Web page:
Experts demand more from World Athletics
Jamaica's silver medallists (from left) Elaine Thompson-Herah, Kemba Nelson, Shelly-Ann Fraser-Pryce, and Shericka Jackson pose during the medal ceremony for the the women's 4x100m relay final during the World Athletics Championships at Hayward Field on July 23, 2022. (Photo: AFP)

While expressing pleasure with Jamaica's showing at the recently concluded World Athletics Championships, Athlete Manager Tanya Lee Perkins and publicist Carole Beckford believe more needs to be done to fuel the sport's growth.

Both, like some track and field enthusiasts, gave their assessment of the championships, which initially generated a great degree of hype, partly because it was being hosted in the United States for the first time in the event's history.

Though the United States have been a superpower in athletics for well over a century, the sport has not quite captured the collective hearts of the nation.

That great discrepancy was expected to be addressed across 10 days of mouthwatering action at the Hayward Field in Eugene, Oregon, widely regarded as the track and field centre of the US.

However, despite some magnificent performances, chief among them the three world records — American Sydney McLaughlin in the women's 400m hurdles, Nigerian Tobi Amusan in the 100m hurdles, and Armand Duplantis of Sweden in the men's pole vault — the general belief was that the championships was found wanting.

Expensive ticket prices, partially empty stadium, and poor accommodations were cited as some reasons for the negative reviews.

"I think that more can be done to grow the sport, but from a Jamaican standpoint, I think that Oregon really worked well for us because a lot of Jamaicans were able to travel to offer support to the atheltes," Lee Perkins told the Jamaica Observer.

"For me, I would like to see track and field taken to other major cities, whether throughout the US or elsewhere around the world, but I believe the onus is on [World Athletics] President Sebastian Coe and team to look at bigger venues to ensure they continue to grow the sport and fan base," she said.

Still, Lee Perkins celebrated the Jamaican athletes accomplishments as the country placed third on the standings with 10 medals, inclusive of two gold, seven silver, and one bronze.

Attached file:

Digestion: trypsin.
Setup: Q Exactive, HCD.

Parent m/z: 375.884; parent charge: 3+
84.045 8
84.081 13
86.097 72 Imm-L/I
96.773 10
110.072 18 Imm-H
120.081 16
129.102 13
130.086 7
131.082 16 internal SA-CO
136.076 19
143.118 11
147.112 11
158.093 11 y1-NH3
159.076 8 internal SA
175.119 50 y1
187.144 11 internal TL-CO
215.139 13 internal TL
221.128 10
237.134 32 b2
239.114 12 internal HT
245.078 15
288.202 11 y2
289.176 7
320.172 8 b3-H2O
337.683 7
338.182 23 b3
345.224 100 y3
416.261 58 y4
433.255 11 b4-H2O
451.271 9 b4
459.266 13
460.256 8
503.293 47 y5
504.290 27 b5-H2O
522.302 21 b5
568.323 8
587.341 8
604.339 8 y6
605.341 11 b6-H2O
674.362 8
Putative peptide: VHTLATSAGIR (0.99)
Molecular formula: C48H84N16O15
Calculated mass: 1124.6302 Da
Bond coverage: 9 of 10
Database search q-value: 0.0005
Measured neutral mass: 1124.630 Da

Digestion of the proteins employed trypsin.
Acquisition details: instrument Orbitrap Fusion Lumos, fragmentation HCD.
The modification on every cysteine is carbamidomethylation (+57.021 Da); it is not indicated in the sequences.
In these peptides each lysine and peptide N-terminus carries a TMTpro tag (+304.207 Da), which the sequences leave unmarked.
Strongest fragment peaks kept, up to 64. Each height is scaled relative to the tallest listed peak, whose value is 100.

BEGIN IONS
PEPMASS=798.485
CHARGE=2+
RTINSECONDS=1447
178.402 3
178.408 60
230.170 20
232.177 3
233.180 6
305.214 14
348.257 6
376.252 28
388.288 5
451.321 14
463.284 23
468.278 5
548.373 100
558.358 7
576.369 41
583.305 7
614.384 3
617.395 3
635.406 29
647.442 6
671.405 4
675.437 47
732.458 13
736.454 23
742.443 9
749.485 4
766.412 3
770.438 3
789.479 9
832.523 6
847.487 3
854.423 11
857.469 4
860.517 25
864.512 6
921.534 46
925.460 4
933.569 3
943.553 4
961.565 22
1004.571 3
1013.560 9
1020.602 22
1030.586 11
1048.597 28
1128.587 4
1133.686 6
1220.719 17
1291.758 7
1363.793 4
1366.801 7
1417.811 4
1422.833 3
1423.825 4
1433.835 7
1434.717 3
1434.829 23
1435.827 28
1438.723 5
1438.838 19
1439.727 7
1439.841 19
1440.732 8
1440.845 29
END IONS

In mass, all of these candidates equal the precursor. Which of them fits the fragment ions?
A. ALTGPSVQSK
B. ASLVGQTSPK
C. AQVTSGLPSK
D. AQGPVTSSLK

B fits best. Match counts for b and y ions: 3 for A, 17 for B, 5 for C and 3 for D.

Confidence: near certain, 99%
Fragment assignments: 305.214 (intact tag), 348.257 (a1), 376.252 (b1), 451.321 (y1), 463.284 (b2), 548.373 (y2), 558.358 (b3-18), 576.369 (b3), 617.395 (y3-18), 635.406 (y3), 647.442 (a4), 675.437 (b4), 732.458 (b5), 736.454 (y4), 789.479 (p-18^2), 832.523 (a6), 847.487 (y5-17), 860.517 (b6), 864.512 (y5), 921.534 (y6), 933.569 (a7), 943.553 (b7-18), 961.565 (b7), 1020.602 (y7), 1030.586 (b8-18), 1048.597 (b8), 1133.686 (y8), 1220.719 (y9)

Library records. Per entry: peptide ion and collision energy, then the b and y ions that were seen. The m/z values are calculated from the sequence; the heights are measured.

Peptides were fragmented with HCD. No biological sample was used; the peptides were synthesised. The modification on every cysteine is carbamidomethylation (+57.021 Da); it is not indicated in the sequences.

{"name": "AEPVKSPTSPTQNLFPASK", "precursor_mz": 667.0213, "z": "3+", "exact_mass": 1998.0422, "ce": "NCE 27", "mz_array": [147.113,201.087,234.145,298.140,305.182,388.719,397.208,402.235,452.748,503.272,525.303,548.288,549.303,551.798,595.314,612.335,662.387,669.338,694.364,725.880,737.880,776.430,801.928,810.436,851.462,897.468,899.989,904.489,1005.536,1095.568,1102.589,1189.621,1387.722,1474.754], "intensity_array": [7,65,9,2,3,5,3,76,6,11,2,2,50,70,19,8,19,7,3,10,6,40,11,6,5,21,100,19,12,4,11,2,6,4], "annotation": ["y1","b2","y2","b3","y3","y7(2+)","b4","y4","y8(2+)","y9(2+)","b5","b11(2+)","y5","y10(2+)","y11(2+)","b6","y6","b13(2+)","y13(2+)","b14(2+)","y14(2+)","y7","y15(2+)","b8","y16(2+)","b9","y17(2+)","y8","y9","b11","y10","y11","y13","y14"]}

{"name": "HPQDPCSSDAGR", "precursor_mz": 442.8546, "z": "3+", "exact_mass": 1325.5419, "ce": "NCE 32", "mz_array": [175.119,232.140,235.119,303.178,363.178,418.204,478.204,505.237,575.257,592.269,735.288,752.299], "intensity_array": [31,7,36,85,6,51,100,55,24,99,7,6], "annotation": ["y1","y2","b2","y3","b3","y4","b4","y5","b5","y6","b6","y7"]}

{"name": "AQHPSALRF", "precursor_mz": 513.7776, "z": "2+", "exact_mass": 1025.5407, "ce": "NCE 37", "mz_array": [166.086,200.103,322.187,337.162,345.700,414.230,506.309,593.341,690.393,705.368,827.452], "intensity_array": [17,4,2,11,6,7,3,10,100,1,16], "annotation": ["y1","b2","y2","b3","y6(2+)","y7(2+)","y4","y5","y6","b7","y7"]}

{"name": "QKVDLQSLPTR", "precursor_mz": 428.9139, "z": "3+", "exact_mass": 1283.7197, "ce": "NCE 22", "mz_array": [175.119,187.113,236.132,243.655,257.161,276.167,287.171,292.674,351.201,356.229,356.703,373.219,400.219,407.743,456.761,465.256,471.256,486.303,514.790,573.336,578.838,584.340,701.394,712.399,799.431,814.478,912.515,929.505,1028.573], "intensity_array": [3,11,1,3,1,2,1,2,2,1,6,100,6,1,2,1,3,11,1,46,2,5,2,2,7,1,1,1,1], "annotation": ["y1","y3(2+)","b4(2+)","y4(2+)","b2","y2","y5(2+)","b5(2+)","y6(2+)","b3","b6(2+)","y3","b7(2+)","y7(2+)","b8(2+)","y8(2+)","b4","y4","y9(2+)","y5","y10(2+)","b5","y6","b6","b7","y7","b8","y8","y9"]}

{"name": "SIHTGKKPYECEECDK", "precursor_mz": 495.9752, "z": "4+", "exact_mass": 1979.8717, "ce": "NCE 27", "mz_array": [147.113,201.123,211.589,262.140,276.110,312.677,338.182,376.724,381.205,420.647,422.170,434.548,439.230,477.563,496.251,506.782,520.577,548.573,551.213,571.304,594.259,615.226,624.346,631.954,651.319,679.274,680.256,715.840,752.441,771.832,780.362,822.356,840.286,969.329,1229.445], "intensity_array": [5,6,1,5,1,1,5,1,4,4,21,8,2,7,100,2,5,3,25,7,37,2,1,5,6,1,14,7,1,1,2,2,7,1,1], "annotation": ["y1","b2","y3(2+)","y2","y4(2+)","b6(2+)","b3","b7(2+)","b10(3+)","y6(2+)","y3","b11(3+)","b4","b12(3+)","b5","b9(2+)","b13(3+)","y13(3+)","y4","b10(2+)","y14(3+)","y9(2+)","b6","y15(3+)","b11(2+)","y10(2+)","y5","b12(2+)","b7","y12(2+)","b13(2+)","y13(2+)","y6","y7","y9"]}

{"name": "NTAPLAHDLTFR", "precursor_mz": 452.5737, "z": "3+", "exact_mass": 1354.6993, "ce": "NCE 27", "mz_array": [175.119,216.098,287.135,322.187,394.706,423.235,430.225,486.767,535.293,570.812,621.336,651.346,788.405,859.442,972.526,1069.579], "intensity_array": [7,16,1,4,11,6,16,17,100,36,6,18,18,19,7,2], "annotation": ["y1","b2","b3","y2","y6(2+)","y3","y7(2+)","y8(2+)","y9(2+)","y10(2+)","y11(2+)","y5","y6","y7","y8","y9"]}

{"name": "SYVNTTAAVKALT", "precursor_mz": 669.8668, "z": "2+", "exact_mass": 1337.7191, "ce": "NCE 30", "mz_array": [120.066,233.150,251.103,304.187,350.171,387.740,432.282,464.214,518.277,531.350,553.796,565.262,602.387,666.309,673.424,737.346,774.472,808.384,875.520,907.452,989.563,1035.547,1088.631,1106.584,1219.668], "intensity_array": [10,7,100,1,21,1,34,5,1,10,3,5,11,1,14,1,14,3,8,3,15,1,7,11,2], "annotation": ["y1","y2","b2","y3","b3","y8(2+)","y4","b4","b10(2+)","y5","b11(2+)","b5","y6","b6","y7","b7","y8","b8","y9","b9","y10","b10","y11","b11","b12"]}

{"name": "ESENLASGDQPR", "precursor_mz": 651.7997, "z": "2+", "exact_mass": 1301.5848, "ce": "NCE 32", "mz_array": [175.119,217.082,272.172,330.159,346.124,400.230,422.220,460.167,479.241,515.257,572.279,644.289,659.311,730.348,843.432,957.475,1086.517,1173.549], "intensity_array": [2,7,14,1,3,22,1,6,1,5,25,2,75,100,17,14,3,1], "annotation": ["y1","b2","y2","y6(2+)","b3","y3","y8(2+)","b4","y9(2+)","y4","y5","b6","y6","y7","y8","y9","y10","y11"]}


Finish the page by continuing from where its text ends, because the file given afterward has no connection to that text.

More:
"I thought that our athletes did tremendously well in representing our country and indeed placed so highly among so many countries that are bigger than us. We continue to outclass the competition in track and field," she said.

The head of Leep Marketing joined the conversation, condemning backlash against the athletes, reminding Jamaicans that men's sprinting, in particular, is still in a transitional phase.

"Our men are in a rebuilding phase and we have to be realistic and remember that before Usain Bolt and Asafa [Powell] we really weren't winning medals consistently on the track, so I believe we need to be a little bit more patient with our male athletes. But I think that we saw some promise and I am particularly very proud of young Oblique Seville and how he handled the rounds and the finals of the 100m," Lee Perkins noted.

Beckford was critical that the World Championships was hosted at a venue with a 12,650 capacity, despite its expandable feature to increase capacity to just roughly 30,000.

"I've been saying it from we knew it was going to be in Oregon. I actually suggested on Twitter that after this [World Championships] track and field is going to get the boost that it deserves because people will actually get annoyed.

"Because, while the results and competitiveness is good, you have to give some kind of compromise to make sure that track and field is in really good marketing shape for the next couple of years," Beckford said.

"Track and field will have to be innovative and now is the time because we don't have a personality on which to run the sport after Usain. After Michael Jordan, the NBA [National Basketball Association] decided that they were going to use salary caps and they made super teams. Track and field doesn't have that luxury, but they can certainly use towns and matchups to bring some excitement to the sport," she told the Observer.

Jamaica's 100m hurdles sprinter Britany Anderson reacts during the 2022 World Championships at Hayward Field in Eugene, Oregon. (Photo: Collin Reid courtesy of Courts Ready Cash, Sports Development Foundation, Jamaica Tourist Board)
Sherdon Cowan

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